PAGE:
A new study led by University of Manchester researchers has found that games that involve movement and physical activity significantly improve brain health.
A new study helmed by University of Manchester experts has found that video games that require players to perform various movements and be physically active can boost brain function and health as we age. The results of the research indicate that active games like those available with the Xbox Kinect or Wii systems can keep our brain active and healthy as we get older, as well as improve brain functioning in people suffering from various neurological impairments and conditions.
The study, published in the journal Neuroscience & Biobehavioral Reviews, was a collaborative project between researchers from the University of Manchester, King's College London, ETH Zurich and KU Leuven. The project was led by Dr. Emma Stanmore, lecturer and researcher from the School of Nursing, Midwifery and Social Work at the University of Manchester, who had previously helped develop several Mira Rehab exergames for fall prevention, and Joseph Firth, researcher at the university's Institute of Brain, Behaviour and Mental Health with expertise in Psychiatry, Sports Medicine and Psychosomatic Medicine.
This was the first comprehensive analysis of all the published results and data from 17 randomized controlled trials with a total of 926 participants, that focused on the effects of active games on cognitive functioning in healthy and clinically impaired participants. The study focused both on global cognitive functioning and individual cognitive domains, including working memory, task switching and flexibility, reasoning and problem solving, inhibitory control and executive function. Other domains examined in the study included spatial learning and memory, attentional processing speed, verbal learning and memory, visuospatial skills and language.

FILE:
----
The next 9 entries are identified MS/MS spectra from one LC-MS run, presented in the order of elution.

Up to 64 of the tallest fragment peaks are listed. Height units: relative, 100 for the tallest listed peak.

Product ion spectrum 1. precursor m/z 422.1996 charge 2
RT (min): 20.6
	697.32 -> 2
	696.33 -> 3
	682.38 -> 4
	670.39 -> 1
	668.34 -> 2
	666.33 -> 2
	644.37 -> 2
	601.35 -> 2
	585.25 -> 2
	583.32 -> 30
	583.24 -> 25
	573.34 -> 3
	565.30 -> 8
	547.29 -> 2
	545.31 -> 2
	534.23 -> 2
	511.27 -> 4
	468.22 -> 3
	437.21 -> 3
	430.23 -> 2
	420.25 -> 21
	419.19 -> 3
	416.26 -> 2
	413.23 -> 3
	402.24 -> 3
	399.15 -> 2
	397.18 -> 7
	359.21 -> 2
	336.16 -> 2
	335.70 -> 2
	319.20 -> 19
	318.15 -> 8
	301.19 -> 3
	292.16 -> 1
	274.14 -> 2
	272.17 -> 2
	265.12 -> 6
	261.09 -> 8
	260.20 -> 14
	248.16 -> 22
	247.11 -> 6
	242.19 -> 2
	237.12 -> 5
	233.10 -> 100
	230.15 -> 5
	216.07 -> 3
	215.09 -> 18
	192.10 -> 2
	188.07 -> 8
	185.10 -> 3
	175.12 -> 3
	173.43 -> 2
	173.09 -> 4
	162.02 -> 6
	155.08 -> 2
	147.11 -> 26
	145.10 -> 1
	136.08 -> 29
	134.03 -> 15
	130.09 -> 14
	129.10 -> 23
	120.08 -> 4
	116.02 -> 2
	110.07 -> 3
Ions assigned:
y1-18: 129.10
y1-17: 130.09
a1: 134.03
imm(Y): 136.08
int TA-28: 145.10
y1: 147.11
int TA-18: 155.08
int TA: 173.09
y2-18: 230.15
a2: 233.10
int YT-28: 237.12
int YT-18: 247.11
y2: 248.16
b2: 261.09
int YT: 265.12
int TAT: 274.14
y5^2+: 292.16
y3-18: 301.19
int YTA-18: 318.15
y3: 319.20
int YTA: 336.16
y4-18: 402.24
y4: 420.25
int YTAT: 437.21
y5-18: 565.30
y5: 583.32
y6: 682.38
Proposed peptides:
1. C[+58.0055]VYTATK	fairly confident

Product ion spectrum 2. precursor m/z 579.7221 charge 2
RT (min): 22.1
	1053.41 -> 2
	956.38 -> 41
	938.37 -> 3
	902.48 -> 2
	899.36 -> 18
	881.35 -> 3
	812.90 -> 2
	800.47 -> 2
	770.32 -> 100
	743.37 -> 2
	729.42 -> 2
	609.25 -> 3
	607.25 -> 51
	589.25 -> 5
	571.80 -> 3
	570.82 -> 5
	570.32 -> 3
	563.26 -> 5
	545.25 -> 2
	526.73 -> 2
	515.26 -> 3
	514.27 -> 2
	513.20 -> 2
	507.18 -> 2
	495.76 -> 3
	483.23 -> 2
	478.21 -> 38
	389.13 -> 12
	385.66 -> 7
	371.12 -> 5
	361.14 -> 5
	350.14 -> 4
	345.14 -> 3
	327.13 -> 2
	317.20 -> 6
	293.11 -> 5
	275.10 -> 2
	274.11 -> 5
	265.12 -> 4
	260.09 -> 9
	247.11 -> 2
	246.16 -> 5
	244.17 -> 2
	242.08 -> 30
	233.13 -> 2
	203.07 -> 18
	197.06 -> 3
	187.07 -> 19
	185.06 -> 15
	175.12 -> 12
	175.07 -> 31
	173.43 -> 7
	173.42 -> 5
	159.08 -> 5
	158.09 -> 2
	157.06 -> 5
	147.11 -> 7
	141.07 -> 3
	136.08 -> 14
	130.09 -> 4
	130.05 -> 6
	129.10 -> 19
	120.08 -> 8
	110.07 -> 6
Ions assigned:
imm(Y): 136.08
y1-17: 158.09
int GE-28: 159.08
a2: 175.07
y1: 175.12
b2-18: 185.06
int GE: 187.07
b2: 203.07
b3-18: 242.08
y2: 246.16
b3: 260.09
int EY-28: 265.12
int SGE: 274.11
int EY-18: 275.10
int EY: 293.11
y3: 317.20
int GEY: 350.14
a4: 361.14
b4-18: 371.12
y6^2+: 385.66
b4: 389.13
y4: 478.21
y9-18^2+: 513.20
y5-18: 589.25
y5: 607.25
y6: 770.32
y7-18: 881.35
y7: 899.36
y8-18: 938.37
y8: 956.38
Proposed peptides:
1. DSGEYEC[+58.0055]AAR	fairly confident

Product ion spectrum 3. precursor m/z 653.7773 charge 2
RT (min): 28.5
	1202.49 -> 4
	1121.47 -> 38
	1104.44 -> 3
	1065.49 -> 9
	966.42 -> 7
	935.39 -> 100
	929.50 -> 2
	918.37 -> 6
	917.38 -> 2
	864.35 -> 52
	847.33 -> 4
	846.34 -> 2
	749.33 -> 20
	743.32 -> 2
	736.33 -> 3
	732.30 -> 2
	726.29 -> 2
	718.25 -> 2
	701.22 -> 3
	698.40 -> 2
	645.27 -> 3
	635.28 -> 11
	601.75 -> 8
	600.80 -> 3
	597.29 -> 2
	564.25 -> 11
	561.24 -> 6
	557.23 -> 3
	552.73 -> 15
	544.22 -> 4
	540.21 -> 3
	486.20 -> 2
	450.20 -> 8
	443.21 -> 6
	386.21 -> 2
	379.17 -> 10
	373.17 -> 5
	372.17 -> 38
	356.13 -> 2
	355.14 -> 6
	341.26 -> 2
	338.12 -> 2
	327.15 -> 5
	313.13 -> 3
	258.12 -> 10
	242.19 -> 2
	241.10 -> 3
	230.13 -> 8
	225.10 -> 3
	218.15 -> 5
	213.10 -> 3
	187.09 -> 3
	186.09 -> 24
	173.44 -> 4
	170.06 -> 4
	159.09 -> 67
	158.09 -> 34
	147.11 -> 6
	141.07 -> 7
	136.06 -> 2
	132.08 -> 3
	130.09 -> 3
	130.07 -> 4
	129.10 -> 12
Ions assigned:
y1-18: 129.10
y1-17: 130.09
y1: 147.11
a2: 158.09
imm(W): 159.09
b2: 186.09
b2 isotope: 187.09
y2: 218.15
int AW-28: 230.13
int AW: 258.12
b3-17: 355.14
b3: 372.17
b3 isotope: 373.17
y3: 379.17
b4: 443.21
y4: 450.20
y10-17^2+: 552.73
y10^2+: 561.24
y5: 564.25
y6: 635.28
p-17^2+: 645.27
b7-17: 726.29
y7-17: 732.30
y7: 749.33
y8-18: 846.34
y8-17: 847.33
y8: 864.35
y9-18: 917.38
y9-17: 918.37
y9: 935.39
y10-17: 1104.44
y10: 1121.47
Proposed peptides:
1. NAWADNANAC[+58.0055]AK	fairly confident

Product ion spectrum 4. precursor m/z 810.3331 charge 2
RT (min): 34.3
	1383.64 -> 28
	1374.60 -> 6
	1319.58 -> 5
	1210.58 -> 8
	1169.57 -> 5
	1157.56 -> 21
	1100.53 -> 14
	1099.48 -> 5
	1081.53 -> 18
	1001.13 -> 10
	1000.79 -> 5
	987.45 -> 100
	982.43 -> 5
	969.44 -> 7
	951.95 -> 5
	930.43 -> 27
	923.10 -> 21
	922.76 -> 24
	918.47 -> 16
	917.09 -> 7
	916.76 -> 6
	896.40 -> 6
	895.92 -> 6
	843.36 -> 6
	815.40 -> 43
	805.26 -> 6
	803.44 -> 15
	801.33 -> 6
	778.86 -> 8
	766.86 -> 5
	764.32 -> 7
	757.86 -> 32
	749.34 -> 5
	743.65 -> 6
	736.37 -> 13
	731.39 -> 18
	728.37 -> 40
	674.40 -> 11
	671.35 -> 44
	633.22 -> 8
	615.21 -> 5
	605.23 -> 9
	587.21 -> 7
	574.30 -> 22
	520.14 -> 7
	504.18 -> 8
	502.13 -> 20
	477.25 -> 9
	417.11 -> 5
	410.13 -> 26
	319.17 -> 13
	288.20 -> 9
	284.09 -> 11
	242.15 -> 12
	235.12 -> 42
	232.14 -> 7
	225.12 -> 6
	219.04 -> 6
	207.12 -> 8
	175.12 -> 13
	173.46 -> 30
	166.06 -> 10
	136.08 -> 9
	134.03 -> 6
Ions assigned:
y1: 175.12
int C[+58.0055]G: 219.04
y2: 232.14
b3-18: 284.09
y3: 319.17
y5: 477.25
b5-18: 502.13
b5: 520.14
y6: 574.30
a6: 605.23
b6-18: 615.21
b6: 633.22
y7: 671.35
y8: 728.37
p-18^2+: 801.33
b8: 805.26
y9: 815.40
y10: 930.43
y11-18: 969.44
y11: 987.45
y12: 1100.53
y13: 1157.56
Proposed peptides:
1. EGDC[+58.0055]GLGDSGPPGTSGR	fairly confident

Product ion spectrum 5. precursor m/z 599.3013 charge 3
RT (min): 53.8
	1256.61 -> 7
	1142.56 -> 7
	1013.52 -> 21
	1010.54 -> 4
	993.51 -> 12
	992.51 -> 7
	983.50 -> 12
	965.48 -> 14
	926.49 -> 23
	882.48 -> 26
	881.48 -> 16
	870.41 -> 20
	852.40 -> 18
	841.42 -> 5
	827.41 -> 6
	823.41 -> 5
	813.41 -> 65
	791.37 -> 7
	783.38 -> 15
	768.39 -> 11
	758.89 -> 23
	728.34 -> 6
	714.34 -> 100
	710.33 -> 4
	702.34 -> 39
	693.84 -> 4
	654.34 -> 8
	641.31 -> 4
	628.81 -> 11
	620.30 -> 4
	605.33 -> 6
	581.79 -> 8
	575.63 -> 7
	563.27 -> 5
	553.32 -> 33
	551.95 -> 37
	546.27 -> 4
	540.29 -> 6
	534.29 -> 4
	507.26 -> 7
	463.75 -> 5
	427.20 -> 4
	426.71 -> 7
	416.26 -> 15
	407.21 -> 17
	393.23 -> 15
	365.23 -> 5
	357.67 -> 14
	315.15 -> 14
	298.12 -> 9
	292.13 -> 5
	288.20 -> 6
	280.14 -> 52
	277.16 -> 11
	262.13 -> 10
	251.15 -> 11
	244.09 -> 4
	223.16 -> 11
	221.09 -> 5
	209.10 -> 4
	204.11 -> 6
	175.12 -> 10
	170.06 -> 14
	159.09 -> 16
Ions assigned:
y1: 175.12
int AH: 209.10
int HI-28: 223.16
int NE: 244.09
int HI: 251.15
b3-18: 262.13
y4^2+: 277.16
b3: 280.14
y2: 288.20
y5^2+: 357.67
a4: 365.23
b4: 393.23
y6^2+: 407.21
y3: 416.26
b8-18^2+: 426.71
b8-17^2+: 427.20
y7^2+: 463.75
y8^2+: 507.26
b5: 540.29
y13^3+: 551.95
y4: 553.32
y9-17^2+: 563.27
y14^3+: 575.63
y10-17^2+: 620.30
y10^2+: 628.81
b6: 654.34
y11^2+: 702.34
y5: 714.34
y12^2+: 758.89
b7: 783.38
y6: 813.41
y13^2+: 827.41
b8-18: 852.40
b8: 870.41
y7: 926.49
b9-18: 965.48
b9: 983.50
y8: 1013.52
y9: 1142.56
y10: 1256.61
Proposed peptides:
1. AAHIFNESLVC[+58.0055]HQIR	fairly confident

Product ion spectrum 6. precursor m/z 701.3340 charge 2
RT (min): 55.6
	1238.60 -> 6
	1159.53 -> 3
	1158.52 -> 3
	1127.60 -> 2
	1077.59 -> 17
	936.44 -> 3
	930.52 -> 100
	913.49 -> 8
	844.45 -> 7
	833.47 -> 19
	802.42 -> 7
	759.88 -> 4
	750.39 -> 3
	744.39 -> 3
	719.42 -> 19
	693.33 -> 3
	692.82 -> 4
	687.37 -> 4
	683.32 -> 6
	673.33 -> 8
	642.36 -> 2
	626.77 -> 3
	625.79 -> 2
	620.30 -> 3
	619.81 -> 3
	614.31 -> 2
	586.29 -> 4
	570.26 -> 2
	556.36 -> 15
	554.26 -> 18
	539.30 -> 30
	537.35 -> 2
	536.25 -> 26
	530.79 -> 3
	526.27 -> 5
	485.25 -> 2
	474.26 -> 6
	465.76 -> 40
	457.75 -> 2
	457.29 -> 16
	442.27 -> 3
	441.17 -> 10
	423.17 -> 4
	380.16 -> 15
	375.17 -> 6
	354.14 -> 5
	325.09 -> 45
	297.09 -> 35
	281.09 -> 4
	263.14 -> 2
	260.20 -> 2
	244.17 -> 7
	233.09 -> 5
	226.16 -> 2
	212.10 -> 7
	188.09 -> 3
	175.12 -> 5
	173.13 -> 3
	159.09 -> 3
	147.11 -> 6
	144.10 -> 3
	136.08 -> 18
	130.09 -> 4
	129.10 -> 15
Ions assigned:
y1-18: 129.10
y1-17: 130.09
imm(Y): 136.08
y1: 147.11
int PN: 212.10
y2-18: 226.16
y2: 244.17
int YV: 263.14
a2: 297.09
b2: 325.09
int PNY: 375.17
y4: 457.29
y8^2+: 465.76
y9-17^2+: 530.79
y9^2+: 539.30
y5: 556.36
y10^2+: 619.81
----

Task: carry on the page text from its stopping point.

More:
The aim of the study was also to investigate if the effects of these games were different from those of aerobic exercise alone. The technologies used in the clinical trials included the Nintendo Wii Sports, Wii Fit, Wii Olympic Games and Balance Board, the Cybercycle, the Microsoft Kinect, and other popular fitness gaming products.
The evidence aggregated from the trials shows that these games can significantly enhance cognitive functioning in general, with particular benefits for executive functioning, attention and visuospatial skills. Playing active games improved cognitive skills both in clinical and non-clinical participants and both in healthy older adults and participants with neurocognitive impairments.
Cognitive functioning declines with age, reducing our spatial awareness, memory and concentration. It can also be affected by neurological impairments associated with conditions like Parkinson's disease, dementia and mild cognitive impairment. Active games are an increasingly popular tool to combat cognitive decline as their benefits are not limited to simply engaging seniors in physical activity. They can affect overall brain functioning more than exercise alone.
The evidence collected for the latest study reveals that gamification of cognitive training programs can enhance their effectiveness because these programs are better at engaging patients in tasks that are cognitively demanding and at the same time train multiple cognitive processes. Additionally, combining aerobic exercise with cognitive training results in 30% more new neurons than either of these tasks alone. This may be due to the fact that exercise stimulates the proliferation of cells while cognitive tasks support their survival.
In her work with MIRA games, Dr. Stanmore found that they had a positive impact both on physical and cognitive skills. In a randomized controlled trial in 18 sites in Manchester and Glasgow, MIRA active games were found to improve balance and reduce the fear of falling and pain after only 12 weeks of use.
“The brain benefits may be because these activities are physically demanding, while also requiring concentration and cognitive effort, resulting in positive effects for body and brain,” Stanmore said in a release. “We hope this research will encourage the NHS and social services to take up active gaming as part of their support packages – as some are already starting to do.”